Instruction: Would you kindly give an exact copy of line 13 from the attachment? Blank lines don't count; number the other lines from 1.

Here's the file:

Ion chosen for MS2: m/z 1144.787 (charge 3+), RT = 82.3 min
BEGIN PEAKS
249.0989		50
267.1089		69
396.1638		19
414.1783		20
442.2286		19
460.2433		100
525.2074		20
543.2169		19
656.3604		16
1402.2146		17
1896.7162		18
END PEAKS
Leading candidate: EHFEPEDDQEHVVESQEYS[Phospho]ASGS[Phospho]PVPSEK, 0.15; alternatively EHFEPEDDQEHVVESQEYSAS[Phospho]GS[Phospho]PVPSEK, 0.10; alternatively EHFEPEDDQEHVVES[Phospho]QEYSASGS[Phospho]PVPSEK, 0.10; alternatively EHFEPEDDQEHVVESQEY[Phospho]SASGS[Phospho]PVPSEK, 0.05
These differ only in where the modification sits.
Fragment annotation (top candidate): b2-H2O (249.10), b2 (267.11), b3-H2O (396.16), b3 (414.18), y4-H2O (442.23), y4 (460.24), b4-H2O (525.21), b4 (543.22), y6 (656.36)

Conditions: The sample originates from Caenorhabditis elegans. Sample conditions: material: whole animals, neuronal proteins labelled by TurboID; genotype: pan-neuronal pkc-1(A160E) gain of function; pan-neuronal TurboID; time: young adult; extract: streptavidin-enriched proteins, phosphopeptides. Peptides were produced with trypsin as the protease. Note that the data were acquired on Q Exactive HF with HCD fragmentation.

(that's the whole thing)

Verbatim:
1896.7162		18